As Jonathan McCalmont memorably observes in a post on his blog, Ruthless Culture, this week, ‘most blog posts tend to be lengthy monologues bellowed into a storm of utter indifference’. It is, for the most part, unavoidable; it is in the nature of a medium which is staggeringly generous in the way it deluges one with possibilities but wretchedly parsimonious when it comes to offering responses. It’s like being offered the longest menu in the world and being invited to choose from it. Well before you get to the end of the list your eyes will have glazed over, your brain will have shut down. Choice becomes impossible.
I feel like that about the blogosphere at times, particularly when I look through my feed reader. What am I hoping for when I look through these blogs. Or, rather, when I glance through the list, tagging posts here and there to remind me to come back to them later. And I do that how often? Tagging posts is like recording tv programmes for later, with about the same effect.
And in the meantime, the monologues continue. Here, I’m writing another one now. And yet, I’m keeping this blog because I am in search of a conversation. I want to find like-minded people. I know they’re out there. Some of them know I’m here too. We all read one other’s blogs but, and again Jonathan puts it well, something is not quite right:
We write about the arts but we seldom actually converse; ‘the conversation’ is not something that people have, it is an abstract entity that exists half-formed between dozens of blog posts, reviews and articles. Like the world, it is everywhere and yet impossible to locate.
I think many of us are, in our various accidental ways, mapping the absence that persists in the middle of this without being quite clear what that absence is, perhaps because it can’t be properly defined, or maybe because for each of us the absence manifests itself in a slightly different way.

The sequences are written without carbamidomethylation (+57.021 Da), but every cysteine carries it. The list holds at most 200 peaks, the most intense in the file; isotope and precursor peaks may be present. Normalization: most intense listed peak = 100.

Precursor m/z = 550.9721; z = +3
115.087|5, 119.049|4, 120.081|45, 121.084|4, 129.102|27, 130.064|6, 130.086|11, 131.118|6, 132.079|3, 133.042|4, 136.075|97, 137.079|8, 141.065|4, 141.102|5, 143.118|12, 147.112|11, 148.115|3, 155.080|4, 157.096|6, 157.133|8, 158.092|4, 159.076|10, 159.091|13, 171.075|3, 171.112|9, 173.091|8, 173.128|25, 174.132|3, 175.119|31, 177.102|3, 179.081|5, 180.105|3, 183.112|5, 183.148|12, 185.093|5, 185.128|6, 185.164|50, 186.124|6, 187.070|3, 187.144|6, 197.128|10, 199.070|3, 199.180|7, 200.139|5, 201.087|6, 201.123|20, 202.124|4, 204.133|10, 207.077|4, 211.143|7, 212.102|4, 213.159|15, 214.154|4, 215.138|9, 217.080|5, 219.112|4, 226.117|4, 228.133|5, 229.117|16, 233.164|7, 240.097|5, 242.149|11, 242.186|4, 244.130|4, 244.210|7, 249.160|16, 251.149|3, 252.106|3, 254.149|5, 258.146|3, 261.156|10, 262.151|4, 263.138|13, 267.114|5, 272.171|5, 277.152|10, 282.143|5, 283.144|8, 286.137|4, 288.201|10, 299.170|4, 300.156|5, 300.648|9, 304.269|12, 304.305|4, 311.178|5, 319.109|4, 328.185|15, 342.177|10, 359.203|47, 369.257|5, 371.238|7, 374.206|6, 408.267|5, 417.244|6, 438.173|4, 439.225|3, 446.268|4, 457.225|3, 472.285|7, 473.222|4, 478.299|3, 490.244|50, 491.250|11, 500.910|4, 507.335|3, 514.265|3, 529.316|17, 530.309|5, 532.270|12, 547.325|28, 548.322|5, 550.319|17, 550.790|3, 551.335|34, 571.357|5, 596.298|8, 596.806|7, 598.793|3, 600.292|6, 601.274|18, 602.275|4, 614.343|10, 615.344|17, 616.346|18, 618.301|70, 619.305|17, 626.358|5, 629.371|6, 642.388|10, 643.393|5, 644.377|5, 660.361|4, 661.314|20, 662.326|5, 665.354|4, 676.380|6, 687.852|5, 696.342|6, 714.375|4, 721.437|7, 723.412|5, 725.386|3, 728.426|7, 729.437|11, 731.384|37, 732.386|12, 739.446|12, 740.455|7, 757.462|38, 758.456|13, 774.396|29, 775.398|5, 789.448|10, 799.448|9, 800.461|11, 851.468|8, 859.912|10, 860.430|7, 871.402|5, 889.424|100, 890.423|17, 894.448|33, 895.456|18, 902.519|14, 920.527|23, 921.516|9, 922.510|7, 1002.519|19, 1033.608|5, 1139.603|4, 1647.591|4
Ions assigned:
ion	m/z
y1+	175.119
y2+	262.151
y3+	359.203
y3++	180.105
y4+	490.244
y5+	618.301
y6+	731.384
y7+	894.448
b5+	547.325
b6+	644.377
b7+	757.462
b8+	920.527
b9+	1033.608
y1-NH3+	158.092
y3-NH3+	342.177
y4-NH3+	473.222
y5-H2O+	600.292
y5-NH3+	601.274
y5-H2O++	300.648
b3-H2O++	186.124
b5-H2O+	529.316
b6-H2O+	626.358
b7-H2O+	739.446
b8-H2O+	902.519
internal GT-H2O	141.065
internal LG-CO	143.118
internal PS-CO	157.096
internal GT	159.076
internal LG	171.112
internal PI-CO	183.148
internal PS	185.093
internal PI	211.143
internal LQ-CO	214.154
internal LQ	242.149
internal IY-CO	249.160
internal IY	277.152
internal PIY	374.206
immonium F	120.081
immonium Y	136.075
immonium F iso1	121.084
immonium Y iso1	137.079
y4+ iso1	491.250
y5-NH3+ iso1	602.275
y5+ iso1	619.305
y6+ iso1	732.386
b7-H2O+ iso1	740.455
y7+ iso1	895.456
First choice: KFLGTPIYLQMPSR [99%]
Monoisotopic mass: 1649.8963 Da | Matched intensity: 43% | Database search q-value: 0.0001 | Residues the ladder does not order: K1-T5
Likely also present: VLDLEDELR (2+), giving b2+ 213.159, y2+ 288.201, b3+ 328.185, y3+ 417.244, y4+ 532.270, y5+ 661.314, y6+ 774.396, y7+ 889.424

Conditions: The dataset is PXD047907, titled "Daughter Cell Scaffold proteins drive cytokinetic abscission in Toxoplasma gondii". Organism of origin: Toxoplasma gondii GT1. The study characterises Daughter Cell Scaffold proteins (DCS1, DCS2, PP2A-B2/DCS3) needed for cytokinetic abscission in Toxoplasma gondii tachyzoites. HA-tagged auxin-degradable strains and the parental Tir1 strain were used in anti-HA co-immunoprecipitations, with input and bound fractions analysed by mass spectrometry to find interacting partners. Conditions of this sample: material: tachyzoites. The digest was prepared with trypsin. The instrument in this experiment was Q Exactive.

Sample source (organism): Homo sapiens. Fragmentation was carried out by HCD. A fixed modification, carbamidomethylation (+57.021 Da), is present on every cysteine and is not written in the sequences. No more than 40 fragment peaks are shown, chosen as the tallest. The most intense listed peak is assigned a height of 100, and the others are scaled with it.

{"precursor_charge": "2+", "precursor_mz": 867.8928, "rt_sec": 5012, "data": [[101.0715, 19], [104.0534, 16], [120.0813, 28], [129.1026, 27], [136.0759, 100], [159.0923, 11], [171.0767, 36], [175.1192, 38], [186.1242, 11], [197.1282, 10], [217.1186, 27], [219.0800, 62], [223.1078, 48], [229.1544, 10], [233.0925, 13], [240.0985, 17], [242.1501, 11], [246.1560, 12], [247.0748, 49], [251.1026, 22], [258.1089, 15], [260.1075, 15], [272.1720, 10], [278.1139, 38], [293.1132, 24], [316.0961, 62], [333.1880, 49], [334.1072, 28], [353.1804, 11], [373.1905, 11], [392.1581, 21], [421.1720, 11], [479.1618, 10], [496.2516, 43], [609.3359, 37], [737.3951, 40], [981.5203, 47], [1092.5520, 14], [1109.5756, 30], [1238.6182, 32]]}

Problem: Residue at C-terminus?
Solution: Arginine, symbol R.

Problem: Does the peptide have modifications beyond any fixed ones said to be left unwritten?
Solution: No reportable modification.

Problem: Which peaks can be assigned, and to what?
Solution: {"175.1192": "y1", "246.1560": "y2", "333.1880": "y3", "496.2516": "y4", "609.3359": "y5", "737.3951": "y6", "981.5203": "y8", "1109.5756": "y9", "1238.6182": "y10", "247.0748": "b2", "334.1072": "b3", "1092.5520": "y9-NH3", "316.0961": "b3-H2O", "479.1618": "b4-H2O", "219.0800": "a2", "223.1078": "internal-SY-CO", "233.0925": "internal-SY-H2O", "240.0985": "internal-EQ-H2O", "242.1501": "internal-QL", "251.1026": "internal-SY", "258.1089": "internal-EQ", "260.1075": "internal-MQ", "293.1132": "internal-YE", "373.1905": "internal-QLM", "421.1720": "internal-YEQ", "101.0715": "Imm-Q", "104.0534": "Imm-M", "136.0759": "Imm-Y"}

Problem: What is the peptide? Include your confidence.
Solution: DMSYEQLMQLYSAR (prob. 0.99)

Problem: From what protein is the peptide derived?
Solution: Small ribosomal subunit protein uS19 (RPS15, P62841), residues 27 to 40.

The articles and reviews are essential, of course, because without them the conversation doesn’t even start, but we also need the link-rich posts to provide the necessary instructions on how to find them. I am delighted that Jonathan is going to be taking up a more visible role in providing that guide. I, in turn, will do my bit by drawing attention to the link-rich posts where I see them.
Yet, for me, personally, something is still missing. In fact, it’s not a nebulous ‘something’; I know exactly what it is that is absent, and I’ve known all along. It’s participation. Not anyone else’s, though goodness knows, it would cheer me if a few more people did comment on my writing, but my participation in the discussions elsewhere. As I’ve already noted, a characteristic of the medium is the overwhelming abundance of material, the so-called ‘information overload’ which suppresses the ability to deal with any of it. It becomes tempting to stay close to home, on one’s own blog, where it’s easier to cope, a kind of internet agoraphobia.
Having said that, I can’t talk to the whole internet, nor do I want to. In theory, I do, given that my blog is an open forum, the internet equivalent of standing at Speaker’s Corner, proclaiming my opinions. But I do not engage with others. And if I do not engage them, why on earth do I expect people to engage with me? Or do I seriously think that my posts will function like so many intellectual breadcrumbs, drawing people to my blog to talk? Probably not.
I’ve been thinking about my lack of participation for a while, pretty much since I restarted Paper Knife. One aspect of it arises from the sheer overwhelming volume of material to deal with. I have neither the time and the energy to process it all; indeed, I suspect a lot of other people don’t either (though kudos to those who appear to be able to combine daily life with a 24-hour scrutiny of the web). Strangely, I found my answer yesterday evening while I was listening to Radio 4’s The Bottom Line, best described as a business chat show. Last night, the guests were talking about market research, and drawing an interesting and enlightening distinction, for me at any rate, between quantitative and qualitative research. The first gathers a broad mass of data, the more the merrier, but the second, as its name implies, is more focused in its efforts. The obvious solution is that I need to construct my own micro-community within the broader mass of blogs and focus on that. Hardly a revelation, I realise, but it was one of those moments that helped me make better sense of what I want to do.